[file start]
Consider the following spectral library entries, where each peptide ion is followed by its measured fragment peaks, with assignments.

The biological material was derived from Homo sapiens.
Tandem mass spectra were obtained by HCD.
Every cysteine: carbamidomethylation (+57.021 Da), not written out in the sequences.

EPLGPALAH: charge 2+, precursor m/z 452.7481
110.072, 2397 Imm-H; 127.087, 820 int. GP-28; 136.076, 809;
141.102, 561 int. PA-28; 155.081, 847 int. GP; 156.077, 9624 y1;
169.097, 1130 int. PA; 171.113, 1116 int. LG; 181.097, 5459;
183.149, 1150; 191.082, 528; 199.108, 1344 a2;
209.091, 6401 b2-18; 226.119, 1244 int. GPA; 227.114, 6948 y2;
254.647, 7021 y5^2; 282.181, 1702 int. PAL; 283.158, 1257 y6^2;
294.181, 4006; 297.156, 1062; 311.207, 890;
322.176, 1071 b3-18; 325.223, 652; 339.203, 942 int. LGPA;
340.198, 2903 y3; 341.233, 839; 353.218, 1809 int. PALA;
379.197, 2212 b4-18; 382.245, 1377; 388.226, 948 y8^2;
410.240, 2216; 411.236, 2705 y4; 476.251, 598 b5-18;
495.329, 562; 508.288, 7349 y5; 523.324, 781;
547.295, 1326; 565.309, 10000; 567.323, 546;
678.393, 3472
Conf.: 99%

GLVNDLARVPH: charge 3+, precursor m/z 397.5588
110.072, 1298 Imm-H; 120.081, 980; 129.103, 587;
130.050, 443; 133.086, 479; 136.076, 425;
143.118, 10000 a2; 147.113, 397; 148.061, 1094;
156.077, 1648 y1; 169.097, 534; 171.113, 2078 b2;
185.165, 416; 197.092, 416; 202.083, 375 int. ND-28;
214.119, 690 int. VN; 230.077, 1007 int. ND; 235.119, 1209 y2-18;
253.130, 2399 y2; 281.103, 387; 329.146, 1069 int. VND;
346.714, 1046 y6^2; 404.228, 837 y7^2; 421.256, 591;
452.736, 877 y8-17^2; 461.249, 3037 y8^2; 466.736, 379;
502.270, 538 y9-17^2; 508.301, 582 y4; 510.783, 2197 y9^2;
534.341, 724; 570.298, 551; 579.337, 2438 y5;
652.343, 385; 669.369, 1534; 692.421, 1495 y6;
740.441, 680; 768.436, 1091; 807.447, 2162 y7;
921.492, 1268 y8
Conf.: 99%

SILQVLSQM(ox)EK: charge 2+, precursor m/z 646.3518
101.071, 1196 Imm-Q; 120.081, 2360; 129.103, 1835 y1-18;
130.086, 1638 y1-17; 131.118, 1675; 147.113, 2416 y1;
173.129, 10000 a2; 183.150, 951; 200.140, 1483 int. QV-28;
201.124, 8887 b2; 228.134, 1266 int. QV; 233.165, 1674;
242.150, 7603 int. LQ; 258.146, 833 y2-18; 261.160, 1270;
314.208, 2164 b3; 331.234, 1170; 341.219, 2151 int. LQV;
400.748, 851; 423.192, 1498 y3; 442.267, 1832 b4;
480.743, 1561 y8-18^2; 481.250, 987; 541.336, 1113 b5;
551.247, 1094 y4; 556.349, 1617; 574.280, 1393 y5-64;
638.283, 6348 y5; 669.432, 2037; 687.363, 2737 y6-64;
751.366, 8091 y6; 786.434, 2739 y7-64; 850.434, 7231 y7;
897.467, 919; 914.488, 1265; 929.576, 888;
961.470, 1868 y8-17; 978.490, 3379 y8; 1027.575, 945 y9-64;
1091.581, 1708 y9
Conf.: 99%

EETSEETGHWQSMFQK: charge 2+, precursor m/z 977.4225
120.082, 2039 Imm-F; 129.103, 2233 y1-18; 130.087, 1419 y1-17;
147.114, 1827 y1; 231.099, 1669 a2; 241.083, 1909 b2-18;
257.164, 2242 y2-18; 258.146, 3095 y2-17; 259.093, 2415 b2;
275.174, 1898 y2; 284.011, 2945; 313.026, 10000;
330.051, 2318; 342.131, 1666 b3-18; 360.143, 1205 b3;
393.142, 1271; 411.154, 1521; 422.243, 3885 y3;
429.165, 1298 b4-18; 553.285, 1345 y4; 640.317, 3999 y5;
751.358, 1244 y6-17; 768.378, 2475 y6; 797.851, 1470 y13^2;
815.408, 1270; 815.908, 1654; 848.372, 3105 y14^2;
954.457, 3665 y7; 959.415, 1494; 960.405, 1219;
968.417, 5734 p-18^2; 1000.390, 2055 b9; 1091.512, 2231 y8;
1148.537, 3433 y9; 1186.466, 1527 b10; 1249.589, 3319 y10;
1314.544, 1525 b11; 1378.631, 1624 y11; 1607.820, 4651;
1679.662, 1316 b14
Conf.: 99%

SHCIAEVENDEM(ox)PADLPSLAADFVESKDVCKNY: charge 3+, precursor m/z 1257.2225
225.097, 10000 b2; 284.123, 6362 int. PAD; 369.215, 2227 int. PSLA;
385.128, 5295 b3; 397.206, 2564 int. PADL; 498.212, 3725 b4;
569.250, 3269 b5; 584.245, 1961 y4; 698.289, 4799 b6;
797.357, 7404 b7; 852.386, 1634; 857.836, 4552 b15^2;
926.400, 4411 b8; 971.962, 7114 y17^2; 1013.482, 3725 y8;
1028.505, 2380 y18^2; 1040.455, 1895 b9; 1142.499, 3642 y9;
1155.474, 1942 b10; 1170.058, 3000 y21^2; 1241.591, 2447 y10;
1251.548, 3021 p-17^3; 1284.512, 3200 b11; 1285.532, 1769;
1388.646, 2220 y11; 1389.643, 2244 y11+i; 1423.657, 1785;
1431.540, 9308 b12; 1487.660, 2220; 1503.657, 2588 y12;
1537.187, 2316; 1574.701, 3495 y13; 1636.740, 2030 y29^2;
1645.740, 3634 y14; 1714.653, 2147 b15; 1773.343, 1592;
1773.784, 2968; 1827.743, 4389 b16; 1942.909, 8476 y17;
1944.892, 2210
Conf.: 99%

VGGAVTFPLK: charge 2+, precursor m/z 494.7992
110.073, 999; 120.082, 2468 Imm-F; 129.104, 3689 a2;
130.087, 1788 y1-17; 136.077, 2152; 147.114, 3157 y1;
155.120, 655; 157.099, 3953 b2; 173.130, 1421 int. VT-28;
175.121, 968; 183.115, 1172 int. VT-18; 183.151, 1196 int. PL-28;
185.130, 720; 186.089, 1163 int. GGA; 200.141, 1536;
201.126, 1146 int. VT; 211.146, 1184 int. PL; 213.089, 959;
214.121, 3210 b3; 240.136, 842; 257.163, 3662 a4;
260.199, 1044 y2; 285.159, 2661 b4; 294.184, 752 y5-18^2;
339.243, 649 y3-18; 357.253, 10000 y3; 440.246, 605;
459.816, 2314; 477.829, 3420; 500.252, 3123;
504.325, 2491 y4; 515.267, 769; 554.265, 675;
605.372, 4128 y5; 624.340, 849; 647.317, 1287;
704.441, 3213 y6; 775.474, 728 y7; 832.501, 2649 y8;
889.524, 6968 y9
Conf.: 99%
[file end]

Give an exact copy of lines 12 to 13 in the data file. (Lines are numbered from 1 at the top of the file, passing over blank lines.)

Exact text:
294.181, 4006; 297.156, 1062; 311.207, 890;
322.176, 1071 b3-18; 325.223, 652; 339.203, 942 int. LGPA;